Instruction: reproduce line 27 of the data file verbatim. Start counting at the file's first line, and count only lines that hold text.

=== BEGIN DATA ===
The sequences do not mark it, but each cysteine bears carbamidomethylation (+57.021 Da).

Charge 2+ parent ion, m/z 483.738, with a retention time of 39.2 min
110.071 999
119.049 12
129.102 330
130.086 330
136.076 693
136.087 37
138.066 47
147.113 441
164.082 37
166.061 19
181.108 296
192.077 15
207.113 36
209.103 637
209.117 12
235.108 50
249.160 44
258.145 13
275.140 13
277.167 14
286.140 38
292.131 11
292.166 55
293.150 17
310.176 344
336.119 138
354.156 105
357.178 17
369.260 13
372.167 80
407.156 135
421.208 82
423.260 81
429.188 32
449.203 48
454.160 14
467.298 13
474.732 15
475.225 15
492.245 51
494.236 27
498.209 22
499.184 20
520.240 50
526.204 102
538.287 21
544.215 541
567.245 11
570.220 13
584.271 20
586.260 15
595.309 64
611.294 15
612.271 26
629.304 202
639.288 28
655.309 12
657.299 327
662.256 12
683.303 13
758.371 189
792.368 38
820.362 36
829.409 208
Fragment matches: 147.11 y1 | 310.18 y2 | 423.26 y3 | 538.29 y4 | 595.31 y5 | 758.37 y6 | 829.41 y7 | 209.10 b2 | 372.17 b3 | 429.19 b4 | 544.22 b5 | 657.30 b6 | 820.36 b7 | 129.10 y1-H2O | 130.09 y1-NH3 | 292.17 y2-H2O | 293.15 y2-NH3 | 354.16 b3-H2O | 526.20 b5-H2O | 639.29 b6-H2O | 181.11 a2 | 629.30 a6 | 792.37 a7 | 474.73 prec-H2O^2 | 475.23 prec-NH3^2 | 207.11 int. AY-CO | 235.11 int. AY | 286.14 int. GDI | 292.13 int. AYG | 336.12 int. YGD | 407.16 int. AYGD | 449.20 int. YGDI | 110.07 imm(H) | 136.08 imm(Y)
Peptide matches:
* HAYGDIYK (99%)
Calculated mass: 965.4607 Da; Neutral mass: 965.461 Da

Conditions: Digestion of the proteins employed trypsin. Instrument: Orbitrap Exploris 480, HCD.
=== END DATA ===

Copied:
310.176 344